It is a sad state of affairs that a passage such as 1 Cor 13 (beginning only at verse 4!) is lost in the middle of the week, read this year on Wednesday, July 21. Or that we never hear at the Divine Liturgy large sections of the Gospel that include Jesus’ teaching. Certainly our lectionary needs to be revised, to take into account the fact that most of the faithful are simply not accustomed to a regular reading of Holy Scripture. We may feel that any such change would be giving in to the bad habits of our time. But the reason we read and proclaim the Word of God in our liturgical services is to serve the pastoral needs of the people. It would be wrong, of course, to “accommodate” in such a way as to jeopardize the integrity of those services. It would be equally wrong, though, to persist in practices that actually deprive the faithful of the nurture that Scripture uniquely provides.
To improve things, a first step would be for a biblical commission—composed of lay men and women as well as clergy, together with theologians trained for the task—to devote itself seriously, with episcopal blessing, to a revision of the Orthodox lectionary. No radical changes are needed; just a readjusting of the various prescribed readings, in terms of length and content, to provide more context for difficult passages and a broader selection of Gospel teachings. It would also help to train our Readers in general to minimize vocal exploits and to enunciate the scriptural message slowly and reverently. In addition, we should encourage our priests, during their seminary training and in their pastoral service, to preach more frequently and effectively on the Epistle readings. Bible study groups could also focus less on Gospel “stories” and more on the intricate development of spiritual themes the apostolic writers have left us in those boundlessly rich documents, which are true “treasures of the faith.”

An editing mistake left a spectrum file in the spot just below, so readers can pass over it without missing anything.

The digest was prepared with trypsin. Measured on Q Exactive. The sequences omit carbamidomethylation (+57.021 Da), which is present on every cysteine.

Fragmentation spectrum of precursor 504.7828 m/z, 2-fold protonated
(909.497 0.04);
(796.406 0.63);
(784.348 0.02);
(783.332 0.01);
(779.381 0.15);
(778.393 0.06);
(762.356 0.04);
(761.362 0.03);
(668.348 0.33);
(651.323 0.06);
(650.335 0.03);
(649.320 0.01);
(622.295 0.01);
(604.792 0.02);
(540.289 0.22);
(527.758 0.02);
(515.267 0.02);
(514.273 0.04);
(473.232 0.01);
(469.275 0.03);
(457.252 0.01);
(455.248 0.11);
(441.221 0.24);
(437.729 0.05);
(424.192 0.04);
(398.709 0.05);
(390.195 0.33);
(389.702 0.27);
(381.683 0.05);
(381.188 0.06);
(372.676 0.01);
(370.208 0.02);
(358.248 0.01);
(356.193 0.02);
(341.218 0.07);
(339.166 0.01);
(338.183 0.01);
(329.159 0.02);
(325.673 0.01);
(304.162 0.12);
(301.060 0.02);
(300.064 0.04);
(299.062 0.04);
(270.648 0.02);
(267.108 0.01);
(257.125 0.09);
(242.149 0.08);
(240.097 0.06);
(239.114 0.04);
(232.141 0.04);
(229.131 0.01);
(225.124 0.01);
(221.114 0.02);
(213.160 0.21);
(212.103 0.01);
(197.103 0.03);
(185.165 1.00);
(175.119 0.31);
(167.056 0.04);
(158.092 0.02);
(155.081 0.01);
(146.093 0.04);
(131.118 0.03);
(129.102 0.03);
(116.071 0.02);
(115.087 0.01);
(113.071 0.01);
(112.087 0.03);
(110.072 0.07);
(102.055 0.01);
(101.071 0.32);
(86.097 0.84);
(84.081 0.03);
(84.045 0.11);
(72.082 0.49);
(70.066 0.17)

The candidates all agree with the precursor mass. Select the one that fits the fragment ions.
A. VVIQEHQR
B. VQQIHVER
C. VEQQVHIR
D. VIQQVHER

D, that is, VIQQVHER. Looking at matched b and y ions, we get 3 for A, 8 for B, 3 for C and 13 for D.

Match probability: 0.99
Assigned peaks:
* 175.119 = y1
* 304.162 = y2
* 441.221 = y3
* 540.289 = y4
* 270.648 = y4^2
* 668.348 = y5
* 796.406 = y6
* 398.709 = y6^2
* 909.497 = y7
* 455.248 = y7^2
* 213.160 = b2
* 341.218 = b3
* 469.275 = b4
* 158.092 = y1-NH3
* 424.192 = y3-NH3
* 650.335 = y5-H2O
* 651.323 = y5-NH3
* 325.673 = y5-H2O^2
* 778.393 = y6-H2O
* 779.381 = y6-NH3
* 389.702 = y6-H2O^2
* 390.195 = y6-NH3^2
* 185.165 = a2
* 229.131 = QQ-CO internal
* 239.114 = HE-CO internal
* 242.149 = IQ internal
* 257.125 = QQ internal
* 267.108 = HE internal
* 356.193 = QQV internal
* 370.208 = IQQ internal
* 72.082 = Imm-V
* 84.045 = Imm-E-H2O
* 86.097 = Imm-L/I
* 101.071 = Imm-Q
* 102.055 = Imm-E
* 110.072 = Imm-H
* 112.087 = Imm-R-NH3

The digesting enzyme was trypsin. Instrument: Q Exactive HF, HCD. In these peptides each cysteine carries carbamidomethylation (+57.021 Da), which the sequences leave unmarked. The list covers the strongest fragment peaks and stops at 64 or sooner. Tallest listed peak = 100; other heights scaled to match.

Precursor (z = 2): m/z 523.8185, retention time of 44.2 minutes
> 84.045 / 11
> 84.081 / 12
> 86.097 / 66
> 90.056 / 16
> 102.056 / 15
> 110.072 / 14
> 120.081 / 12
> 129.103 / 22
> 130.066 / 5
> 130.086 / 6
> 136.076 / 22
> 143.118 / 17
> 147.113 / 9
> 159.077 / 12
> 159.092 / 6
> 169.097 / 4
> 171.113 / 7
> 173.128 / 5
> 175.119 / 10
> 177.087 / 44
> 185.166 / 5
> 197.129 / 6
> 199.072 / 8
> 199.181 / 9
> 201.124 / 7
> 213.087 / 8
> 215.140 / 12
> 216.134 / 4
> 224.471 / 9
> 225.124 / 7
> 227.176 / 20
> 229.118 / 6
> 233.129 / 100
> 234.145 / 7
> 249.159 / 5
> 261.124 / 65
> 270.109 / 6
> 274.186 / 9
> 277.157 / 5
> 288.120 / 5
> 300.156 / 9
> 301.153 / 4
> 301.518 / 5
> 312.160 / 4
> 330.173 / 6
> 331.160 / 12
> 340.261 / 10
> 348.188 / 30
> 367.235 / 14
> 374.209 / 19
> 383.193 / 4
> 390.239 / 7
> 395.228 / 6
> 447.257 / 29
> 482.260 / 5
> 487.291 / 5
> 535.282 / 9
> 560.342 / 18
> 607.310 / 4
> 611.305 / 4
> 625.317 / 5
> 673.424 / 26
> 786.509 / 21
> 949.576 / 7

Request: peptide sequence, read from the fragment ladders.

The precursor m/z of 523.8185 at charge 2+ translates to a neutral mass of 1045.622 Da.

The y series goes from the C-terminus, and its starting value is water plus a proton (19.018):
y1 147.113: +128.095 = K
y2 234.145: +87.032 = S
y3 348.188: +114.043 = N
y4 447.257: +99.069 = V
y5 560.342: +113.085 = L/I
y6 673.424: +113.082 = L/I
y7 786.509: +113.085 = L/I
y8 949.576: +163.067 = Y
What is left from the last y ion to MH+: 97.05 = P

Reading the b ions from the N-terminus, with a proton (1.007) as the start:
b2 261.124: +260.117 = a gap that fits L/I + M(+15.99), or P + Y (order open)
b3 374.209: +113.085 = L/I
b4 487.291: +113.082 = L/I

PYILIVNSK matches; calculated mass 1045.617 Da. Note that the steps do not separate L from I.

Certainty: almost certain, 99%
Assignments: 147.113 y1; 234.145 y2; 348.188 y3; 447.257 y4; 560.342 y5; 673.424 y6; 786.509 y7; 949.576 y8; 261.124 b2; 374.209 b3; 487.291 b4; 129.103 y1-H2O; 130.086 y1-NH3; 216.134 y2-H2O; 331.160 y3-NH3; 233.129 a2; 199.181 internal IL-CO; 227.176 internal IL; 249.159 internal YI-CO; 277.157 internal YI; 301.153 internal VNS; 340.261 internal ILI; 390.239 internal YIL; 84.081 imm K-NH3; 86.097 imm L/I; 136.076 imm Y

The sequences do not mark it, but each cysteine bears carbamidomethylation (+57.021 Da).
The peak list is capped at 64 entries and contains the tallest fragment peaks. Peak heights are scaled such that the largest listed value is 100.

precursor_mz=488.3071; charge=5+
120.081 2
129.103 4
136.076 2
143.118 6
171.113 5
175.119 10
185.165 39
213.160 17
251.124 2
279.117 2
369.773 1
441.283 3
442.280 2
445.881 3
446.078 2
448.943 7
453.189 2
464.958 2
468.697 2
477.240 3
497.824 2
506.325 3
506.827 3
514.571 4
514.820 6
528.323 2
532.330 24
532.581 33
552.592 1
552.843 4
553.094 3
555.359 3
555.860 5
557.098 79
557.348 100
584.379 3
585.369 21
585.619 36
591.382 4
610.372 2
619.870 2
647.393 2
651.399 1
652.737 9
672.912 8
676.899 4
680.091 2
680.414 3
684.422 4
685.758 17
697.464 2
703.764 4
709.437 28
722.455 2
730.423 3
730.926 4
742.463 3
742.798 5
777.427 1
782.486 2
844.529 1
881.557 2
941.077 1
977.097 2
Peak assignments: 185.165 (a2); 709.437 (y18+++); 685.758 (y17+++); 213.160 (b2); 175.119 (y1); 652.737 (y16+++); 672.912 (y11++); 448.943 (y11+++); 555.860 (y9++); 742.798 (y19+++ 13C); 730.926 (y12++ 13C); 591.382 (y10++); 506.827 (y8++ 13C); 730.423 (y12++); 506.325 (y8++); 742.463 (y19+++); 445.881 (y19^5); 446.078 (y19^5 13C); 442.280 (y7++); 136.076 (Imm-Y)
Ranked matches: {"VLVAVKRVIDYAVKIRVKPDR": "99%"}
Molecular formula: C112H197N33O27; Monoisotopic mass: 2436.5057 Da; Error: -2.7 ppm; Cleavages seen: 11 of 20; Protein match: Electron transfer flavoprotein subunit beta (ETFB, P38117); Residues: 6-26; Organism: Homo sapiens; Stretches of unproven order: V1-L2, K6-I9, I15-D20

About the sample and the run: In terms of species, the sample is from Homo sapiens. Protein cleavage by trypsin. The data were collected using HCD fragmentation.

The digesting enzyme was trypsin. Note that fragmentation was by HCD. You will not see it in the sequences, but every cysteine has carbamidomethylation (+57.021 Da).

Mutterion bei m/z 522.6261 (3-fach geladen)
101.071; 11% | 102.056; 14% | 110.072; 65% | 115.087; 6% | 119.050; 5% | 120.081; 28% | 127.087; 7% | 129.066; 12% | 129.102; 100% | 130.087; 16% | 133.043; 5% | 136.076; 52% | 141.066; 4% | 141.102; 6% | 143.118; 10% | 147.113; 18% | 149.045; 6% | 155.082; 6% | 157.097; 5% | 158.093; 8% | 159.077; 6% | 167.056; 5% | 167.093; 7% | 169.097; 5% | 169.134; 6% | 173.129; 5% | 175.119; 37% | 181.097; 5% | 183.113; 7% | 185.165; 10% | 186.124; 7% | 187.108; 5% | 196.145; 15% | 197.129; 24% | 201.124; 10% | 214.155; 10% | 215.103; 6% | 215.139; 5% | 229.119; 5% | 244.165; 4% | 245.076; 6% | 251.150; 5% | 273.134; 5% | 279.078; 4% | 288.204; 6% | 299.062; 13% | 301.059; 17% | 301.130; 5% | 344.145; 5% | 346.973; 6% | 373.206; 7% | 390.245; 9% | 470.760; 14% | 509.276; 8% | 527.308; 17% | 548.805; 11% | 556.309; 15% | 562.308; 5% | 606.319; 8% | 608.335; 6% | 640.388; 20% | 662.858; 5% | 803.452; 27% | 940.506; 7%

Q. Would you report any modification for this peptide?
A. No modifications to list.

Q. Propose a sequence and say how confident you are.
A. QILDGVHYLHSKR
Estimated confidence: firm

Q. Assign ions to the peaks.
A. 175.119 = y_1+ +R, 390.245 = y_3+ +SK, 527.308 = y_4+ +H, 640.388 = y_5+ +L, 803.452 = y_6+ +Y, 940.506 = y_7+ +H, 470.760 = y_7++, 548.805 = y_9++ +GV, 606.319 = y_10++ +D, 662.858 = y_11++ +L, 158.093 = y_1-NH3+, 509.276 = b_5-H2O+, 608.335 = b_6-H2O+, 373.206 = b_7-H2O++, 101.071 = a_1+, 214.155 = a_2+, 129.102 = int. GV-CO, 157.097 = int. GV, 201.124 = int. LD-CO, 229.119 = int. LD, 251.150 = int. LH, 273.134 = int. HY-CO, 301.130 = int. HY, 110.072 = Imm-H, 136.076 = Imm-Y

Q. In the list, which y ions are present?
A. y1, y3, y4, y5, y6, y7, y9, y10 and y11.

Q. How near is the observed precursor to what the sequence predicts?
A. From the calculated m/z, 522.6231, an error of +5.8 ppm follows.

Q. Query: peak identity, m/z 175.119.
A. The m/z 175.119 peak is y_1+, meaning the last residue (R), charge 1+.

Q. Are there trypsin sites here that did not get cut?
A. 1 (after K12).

Once again, this is a major problem for the pastoral and spiritual growth of the Church’s faithful. If it receives so little attention, it is because we have become so used to doing things as usual that we barely notice that significant portions of what we hear in church are unintelligible. Much depends on the care and ability of the Reader. But much, too, represents a definite form of liturgical dysfunction, hard to change, simply because “we’ve always done it that way.”